"Op vakansie" (on holiday), we drank fizzy drinks, ate Simba chips (pronounced "ships" by my father in his Dutch accent), and licked Napolitan ice cream, banana splits, and popsicles. While there were "pilsjes" (Pilsner bear) in the fridge and company to share his genial moods - the days would pass in sweet harmony.

Neither of my parents ever learnt to swim well. My mother could swim a fairly decent breast-stroke, and my dad would (on the odd occasion), paddle cautiously in a swimming pool, but preferred to stay where his toes could touch something solid. They hopped delicately in the sea-shallows, but deeper water was revered, respected and admired from a distance. Pappa rarely took off his grandpa vest, even on the hottest days. On a few occasions he would brave the shallows, bare chested and clad in mustard- and orange-coloured swimming trunks. My mother I remember in a brown bathing suit with all the proper support, hidden under a modest beach frock. (This must have been during the unfortunate autumn-colour-, crimplene, safari suits- and Brylcreem era).

When the family of six used to embark on these epic trips, it was in an ungainly brown Plymouth Valiant. Wide enough to seat three to four comfortably in the back, with an additional perch between the two front seats, it was a virtual ship of the highways. But it had one feature which endeared it to us through these long journeys. Air-conditioning. Had it not been for this, there may have been some sibling slaughters on route, but the hot tempers were cooled by the icy breath emitted from the Valiant's vents. My father had a proclivity for brown cars. Before "the ship" it was a sweet Volkswagen station wagon. Colour: mocca brown. Valiant colour: moose brown. After that: Audi 100. Colour: Cadbury Top-deck. Cocoa brown with beige vinyl roof. He finally broke the mould with a beige VW Passat, the last car he ever owned or drove.

Extended family often joined us on these vacations, so there were always cousins to help colour in the days and share in the mischief. We must have been a noisy bunch - Dutch family gatherings were hardly subdued affairs. But if people stared (as they often do when faced with something foreign or unlike themselves), we were blissfully unaware. Aunts and uncles argued and laughed together, like mynah birds in a mango tree.

These early days, with the strands of family life woven snugly around me, gave me a sense of belonging. The warp yarn was laid down by generations of parents and grandparents - firm and strong. The weave has been tugged and pulled, through separations, disagreements and individual trials. But somehow, we always manage to pull it all together again, with a few lumps here or there, the colours running into each other and frays at the edges. But with bonds that run deep - it has withstood the test of time. And, with willing hearts and God's grace, will continue to do so.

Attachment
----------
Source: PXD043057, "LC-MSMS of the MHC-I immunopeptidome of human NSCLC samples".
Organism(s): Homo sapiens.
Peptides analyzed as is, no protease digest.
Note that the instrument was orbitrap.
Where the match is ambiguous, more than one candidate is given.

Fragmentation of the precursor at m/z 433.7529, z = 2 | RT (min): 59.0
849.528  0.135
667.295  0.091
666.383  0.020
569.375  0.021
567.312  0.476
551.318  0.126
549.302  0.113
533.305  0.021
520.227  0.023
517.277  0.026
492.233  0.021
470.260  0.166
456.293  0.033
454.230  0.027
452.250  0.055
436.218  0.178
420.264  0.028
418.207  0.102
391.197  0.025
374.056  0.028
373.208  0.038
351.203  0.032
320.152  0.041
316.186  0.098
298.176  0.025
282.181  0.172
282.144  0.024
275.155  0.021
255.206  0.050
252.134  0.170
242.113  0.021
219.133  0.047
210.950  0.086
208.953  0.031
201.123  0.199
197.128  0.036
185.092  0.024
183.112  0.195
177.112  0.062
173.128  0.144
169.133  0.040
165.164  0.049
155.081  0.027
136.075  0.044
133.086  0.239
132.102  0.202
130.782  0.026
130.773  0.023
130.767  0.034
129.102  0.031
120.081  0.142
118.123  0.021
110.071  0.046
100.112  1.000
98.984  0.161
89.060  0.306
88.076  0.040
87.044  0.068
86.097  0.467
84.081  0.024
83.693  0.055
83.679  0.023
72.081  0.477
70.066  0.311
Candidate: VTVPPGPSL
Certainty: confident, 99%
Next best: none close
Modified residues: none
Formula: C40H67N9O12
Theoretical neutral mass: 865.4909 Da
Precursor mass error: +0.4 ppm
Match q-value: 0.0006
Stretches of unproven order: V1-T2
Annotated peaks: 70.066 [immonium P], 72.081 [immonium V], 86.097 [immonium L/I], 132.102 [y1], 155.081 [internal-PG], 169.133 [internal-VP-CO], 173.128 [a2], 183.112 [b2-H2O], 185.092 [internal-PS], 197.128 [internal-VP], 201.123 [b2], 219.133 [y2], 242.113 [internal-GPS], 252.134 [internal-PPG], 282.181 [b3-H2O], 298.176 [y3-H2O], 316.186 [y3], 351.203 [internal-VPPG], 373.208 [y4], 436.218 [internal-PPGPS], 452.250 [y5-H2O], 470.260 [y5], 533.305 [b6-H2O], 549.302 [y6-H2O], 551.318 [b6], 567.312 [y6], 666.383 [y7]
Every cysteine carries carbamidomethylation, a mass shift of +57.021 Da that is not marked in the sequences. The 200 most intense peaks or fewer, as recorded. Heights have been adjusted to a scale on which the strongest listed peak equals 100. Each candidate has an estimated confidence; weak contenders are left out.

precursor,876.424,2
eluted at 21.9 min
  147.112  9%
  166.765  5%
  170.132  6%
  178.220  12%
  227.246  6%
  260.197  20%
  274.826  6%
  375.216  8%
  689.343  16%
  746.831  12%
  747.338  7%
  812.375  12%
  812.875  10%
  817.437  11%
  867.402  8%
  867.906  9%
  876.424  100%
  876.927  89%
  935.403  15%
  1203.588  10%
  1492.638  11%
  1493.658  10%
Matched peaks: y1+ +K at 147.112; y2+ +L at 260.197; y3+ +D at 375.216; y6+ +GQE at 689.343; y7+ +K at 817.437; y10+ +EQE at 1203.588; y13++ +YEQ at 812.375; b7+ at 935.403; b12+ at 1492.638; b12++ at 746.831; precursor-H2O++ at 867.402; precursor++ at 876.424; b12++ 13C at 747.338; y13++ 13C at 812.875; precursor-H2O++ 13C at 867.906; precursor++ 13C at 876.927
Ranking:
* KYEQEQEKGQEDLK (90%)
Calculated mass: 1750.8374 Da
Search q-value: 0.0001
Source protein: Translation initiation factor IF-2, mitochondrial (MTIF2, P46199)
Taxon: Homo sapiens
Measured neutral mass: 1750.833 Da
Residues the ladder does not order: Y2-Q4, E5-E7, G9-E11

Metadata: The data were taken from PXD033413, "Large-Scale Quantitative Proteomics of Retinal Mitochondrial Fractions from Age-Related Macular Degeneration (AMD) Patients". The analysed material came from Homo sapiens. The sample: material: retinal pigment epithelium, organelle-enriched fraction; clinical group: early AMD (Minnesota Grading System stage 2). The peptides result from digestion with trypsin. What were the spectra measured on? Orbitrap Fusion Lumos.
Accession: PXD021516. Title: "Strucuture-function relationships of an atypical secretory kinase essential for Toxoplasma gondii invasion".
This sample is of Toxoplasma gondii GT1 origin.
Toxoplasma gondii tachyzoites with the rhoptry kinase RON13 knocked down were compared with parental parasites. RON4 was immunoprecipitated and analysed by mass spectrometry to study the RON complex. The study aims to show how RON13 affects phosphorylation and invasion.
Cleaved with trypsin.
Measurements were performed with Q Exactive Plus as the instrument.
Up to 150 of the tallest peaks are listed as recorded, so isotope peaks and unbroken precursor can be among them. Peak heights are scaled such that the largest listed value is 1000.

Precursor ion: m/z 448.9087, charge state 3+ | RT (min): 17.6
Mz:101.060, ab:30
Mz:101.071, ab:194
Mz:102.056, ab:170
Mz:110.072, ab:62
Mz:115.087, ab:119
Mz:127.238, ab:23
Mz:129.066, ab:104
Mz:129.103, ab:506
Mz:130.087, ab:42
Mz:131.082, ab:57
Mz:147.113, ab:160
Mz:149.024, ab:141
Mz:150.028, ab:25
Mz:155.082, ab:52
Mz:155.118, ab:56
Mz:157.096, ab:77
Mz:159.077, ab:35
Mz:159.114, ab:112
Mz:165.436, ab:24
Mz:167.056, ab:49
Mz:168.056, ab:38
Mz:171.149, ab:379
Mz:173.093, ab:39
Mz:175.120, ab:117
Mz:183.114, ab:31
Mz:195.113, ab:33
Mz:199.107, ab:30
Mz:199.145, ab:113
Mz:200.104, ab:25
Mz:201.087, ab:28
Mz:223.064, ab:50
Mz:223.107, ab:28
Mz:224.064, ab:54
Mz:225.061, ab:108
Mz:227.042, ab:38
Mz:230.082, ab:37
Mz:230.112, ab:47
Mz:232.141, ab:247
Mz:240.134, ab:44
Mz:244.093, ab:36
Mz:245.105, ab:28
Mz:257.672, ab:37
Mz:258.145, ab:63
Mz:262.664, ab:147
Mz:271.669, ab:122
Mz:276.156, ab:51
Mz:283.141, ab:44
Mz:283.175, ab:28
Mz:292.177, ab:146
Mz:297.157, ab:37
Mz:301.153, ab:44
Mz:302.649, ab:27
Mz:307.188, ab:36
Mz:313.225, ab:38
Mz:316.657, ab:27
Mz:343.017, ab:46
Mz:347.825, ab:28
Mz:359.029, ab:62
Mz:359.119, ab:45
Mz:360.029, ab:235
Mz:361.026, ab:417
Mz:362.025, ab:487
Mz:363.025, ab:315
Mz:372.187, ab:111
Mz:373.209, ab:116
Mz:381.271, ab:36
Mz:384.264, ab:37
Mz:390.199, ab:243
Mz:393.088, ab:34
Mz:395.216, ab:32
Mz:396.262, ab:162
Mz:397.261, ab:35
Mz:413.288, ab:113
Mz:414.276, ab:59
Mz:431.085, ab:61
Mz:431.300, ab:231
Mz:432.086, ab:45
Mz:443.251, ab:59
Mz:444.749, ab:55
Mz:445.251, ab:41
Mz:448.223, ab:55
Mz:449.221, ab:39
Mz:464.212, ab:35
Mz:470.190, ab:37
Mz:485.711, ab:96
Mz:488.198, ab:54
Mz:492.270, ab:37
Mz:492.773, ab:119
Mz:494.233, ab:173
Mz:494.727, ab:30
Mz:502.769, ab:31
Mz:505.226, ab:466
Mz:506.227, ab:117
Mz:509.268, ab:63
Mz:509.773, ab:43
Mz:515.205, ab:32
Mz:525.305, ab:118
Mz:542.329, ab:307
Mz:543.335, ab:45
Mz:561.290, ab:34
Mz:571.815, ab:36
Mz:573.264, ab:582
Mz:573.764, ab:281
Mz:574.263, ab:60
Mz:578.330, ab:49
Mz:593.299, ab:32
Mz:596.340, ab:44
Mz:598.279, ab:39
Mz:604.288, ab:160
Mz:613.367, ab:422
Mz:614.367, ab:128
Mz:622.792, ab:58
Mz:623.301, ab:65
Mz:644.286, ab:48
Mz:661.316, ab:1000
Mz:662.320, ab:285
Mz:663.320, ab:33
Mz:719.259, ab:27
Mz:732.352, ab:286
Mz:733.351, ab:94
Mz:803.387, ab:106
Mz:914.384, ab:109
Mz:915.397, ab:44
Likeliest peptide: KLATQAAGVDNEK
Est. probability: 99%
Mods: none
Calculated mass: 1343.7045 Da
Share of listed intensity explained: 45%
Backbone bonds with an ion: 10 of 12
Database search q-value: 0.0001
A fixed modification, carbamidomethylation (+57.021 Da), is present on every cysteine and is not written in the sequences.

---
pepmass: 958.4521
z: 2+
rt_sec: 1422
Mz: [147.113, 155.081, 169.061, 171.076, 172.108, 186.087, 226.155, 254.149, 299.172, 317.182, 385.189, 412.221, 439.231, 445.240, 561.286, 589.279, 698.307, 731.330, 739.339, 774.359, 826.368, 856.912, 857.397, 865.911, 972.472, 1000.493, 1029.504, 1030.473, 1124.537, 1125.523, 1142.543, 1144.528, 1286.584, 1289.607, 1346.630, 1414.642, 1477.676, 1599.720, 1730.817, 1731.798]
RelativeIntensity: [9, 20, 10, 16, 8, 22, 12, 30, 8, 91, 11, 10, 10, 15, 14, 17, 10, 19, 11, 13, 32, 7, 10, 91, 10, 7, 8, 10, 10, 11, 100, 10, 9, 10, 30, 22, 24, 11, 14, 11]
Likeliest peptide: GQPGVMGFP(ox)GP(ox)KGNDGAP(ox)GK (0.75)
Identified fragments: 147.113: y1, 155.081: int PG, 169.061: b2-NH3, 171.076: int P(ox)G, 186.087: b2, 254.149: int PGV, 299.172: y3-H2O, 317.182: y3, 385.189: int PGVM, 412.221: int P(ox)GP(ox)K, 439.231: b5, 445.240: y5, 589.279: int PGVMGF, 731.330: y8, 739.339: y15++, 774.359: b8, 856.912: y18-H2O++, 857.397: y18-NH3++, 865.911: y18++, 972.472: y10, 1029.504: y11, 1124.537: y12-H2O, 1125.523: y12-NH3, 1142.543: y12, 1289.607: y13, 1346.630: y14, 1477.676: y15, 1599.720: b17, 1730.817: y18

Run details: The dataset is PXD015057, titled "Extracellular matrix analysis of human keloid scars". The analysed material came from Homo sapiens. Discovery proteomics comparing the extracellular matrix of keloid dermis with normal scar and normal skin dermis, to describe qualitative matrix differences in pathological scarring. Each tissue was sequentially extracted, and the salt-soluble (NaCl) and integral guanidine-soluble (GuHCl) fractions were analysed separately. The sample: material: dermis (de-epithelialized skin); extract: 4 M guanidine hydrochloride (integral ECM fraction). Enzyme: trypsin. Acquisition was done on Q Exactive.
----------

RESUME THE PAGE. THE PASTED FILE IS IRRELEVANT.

Through the praise of children and infants you have established a stronghold against your enemies, to silence the foe and the avenger. ~ Psalm 8:2

Our "Nest" had become a stead where there was not only a warm "board and hearth", but a place where hearts had found an anchor. The wooden walls hem us in on cold days and the wide doors in each room can be thrown open to invite the breezes when it is hot. It is compact, but has a generous stretch of deck that runs the length and breadth of the building. The view from the windows lead your eyes outward and upward, lending a feeling of freedom even when the weather keeps us indoors. The night-sky enfolds the house, literally forming a starry dome, as when you are on a vessel at sea.

Days started flowing with a more regular pattern, with the occasional nose-dive days, when toast burns, water-pipes freeze, the cat scratches and kids screech. Days when silent prayers became groans and pleas. But when night fell peacefully and without malice, and heavy eyelashes lay sweetly on rosy cheeks, all was forgotten and forgiven. Meal-times became less messy, with each member of the family feeding himself, and not so much for the hopeful dog under the table. Table manners seemed to be less instinctive, and we were by no means ready for high tea with the queen. Our children developed appetites like wolf-cubs, and with similar eating habits. But I was told that if you persist you can teach a child anything, so I became Barbara Woodhouse for boys. And learnt that my children are not puppies, and we did not want to make little English gentlemen out of them just yet. So I reverted to the "monkey see, monkey do" technique, and found that my own habits often needed to be refined and explained in the process...

Outings and the occasional few days' break away from home, became less of a major undertaking and more of a pleasure. We had discovered a little haven on the outskirts of Port Alfred where rows of pre-fab cottages lay staggered along a small section of the coastline. We merely had to walk a few meters and slip-a-slide down a dune to a wide, gentle stretch of beach. With a rocky tidal pool, bounteous pebbles and shells, it is paradise for little ones.